Eastern IFCA will not implement an Emergency Bass Byelaw

After consideration of the potential impacts on fishers versus the potential benefits on bass (Dicentrarchus labrax) stocks, Eastern IFCA has decided that an emergency byelaw for the protection of bass would not be proportionate. As such, no emergency byelaw will be implemented.

Why did Eastern IFCA consider an Emergency Byelaw?

Bass stocks are in a poor state and European Regulations have been implemented which aim to reduce bass fishing mortality. A stated aim of the European measures is to provide protection to spawning aggregations which is reflected in a prohibition of hook and line fishing activity (the only means by which bass can be targeted in 2017) during the ‘typical’ spawning period, February and March.

Bass have been found in spawning condition within Eastern IFCA’s district during May and evidence indicates that bass spawning aggregations occur between March and June in the Southern North Sea. As such, the introduction of an Emergency Byelaw was considered which would prohibit hook and line fishing during this period for the protection of these spawning aggregations.

At the 27th EIFCA Meeting (15th February 2017) Members agreed in principle to implement an Emergency Byelaw to protect spawning aggregations of bass, pending a consultation with fishers and the production of an impact assessment to inform a final decision. See Action Item 18 (Bass Management Measures – pages 121 to 127) for more information.

Why did Eastern IFCA decide not to implement an Emergency Bass Byelaw?

Before making a final decision on whether to introduce an Emergency Bass Byelaw, Eastern IFCA sought further evidence and undertook a ‘cost versus benefit’ analysis to determine whether such a byelaw would have a beneficial effect and what the impact would be on the fishing industry.

Eastern IFCA consulted with fishers to obtain information which could be used to investigate the impacts of the measures on the fishing industry. Using this information in addition to other available data, it was concluded that the impacts (costs) on the fishers would be disproportionate and the beneficial effects of the byelaw are unlikely to outweigh these costs. This is primarily a reflection of following:

  • The low levels of bass fishing mortality contrasted by the high economic importance of bass landings to fishers which contributes a significant proportion of annual income;
  • Hook and line fishing is unlikely to have a significant impact on the bass stocks resultant of relatively low fishing mortality which is evidenced by historical landings data. This reflects the inefficiency of the gears used in the Eastern region (demersal long-lines);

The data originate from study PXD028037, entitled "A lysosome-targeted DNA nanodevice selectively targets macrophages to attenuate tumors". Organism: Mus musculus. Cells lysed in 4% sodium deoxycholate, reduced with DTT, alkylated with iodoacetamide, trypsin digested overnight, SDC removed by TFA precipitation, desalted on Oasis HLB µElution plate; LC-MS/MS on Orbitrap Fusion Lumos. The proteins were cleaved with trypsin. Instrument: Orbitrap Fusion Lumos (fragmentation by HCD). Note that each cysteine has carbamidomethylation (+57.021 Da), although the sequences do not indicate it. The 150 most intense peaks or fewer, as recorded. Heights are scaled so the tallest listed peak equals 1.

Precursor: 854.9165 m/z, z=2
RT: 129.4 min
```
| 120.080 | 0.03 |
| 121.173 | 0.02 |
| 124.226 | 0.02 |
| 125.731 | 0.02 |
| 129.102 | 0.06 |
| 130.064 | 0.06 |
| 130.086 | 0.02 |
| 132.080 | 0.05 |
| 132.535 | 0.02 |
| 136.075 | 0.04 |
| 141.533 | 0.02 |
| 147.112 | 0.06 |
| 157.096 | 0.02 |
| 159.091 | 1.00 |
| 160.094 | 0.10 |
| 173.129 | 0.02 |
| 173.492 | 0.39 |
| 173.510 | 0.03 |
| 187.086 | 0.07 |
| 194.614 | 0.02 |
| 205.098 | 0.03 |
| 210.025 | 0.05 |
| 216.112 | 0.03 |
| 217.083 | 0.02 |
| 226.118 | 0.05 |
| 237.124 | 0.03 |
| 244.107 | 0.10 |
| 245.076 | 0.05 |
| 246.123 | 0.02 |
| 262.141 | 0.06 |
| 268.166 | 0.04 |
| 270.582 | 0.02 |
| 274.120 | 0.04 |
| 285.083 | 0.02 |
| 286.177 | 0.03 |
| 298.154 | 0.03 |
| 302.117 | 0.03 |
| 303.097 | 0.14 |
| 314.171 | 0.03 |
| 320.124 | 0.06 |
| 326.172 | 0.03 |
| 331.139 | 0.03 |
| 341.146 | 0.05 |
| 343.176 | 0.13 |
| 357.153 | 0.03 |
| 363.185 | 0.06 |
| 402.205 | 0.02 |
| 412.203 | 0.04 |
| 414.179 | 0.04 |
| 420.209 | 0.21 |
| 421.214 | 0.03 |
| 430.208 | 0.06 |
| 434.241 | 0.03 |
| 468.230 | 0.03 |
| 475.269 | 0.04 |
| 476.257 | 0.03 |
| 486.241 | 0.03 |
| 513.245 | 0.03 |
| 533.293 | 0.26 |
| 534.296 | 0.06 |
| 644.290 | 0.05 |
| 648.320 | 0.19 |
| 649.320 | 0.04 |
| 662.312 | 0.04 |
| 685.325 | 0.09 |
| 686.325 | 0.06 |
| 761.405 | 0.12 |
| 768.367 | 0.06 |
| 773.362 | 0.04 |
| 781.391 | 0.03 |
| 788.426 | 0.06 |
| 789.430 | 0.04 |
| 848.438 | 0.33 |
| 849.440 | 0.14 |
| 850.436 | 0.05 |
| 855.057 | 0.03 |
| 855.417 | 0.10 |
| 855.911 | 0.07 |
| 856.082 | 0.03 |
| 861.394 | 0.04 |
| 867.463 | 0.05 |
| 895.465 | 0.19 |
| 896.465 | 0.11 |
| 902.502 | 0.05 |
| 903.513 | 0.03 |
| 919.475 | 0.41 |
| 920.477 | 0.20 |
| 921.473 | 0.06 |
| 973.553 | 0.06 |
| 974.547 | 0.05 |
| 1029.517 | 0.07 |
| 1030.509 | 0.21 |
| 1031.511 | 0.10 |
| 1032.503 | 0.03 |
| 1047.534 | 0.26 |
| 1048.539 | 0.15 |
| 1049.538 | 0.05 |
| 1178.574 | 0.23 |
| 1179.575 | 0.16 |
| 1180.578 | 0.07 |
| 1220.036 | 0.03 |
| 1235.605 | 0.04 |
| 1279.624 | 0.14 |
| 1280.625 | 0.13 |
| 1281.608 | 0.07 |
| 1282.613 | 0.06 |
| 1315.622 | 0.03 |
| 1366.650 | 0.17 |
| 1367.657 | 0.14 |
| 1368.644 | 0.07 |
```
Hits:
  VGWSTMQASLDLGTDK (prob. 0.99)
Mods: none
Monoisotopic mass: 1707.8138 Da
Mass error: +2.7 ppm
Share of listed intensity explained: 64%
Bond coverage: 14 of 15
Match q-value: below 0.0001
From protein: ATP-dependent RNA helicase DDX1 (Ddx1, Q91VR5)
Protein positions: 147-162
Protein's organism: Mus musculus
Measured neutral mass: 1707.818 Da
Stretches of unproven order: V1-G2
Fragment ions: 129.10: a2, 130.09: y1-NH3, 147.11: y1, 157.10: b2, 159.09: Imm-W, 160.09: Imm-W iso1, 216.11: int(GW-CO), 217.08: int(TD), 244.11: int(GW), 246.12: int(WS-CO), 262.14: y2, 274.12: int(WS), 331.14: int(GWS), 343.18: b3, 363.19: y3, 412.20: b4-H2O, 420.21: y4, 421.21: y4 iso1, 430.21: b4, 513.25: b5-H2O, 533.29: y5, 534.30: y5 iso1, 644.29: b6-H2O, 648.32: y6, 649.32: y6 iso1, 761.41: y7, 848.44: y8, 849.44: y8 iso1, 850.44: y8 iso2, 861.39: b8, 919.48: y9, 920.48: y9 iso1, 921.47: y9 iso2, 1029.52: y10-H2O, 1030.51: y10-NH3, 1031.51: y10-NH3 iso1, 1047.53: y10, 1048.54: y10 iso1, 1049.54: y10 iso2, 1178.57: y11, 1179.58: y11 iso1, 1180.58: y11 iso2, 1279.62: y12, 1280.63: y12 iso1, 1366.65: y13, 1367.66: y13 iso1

• New advice has indicated that bass will enter the district primarily to feed but leave to spawn. Many commercial fishers also indicated that they would fish outside of the six-nautical-mile boundary or in neighbouring IFCA districts. As such, any reduction in fishing mortality (on the Southern North Sea stock) would be limited given that the same fish would be targeted outside of the Eastern IFCA district;
  • New advice has indicated that the ‘later’ spawning period is not unique to the EIFCA district, which undermines the rationale that there is a distinct driver which applies within the district to justify additional burdens on fishers within the district.

The Impact Assessment and recommendation (report) can be viewed by clicking here .

Future bass management within the Eastern IFCA District

Bass stocks are in a poor state and the International Council for the Exploration of the Sea (ICES) advice is that a precautionary approach is taken to managing the fishery. This is also reflected by increasingly stricter European Regulations on fishing opportunities for bass.

Eastern IFCA has considered the risks to bass fisheries (within the District) within the Strategic Assessment 2017-18 (to be published on the Eastern IFCA website after next Authority Meeting). The assessment concludes that the risk to bass fisheries is mitigated by European and national measures (apart from the protection of spawning aggregations which has now also been investigated). Current mitigation includes the restrictions in Council Regulation (EU) 2017/127 (article 9) and development of new Bass Nursery Areas.

As such, Eastern IFCA will not be considering further management measures for bass at this time. Eastern IFCA will continue to contribute towards the national implementation of new Bass Nursery Areas and to enforce European measures for the protection of bass. For guidance on European bass measures (including recreational and commercial fishing) please visit the bass fishing guidance published by the Marine Management Organisation.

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